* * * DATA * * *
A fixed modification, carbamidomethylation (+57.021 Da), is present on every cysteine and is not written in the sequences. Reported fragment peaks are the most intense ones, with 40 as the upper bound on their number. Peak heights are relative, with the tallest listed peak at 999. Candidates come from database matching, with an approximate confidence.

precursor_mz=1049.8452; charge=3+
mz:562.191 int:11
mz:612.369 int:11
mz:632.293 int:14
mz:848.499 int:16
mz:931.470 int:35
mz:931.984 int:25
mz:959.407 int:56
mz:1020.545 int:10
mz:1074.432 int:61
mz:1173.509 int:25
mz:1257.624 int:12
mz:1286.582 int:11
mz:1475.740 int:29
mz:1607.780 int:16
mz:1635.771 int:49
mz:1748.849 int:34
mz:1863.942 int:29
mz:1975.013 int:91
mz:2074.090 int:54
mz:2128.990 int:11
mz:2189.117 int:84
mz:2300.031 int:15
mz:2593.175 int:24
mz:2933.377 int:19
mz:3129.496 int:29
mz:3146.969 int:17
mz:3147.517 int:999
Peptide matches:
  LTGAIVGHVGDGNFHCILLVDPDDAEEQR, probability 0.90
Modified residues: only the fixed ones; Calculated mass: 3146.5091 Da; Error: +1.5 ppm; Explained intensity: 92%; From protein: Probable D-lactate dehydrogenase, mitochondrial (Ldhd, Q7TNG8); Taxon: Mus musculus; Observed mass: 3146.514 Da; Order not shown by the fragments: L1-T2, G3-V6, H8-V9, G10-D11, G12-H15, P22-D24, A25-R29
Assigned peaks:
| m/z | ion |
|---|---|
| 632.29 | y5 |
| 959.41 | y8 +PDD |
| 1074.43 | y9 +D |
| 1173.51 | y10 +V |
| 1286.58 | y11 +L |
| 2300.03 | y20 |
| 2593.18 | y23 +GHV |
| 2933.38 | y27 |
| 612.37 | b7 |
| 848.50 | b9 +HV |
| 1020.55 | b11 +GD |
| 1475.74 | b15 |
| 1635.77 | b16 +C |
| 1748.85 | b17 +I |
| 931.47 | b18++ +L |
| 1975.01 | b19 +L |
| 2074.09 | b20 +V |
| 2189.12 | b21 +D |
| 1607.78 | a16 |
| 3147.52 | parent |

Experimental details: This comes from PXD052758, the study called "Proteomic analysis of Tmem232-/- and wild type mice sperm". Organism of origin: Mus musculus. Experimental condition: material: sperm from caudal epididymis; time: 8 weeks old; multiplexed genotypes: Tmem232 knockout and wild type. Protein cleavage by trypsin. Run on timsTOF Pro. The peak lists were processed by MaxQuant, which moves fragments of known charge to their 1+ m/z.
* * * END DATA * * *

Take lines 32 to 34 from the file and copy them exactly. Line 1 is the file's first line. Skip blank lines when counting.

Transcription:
Modified residues: only the fixed ones; Calculated mass: 3146.5091 Da; Error: +1.5 ppm; Explained intensity: 92%; From protein: Probable D-lactate dehydrogenase, mitochondrial (Ldhd, Q7TNG8); Taxon: Mus musculus; Observed mass: 3146.514 Da; Order not shown by the fragments: L1-T2, G3-V6, H8-V9, G10-D11, G12-H15, P22-D24, A25-R29
Assigned peaks:
| m/z | ion |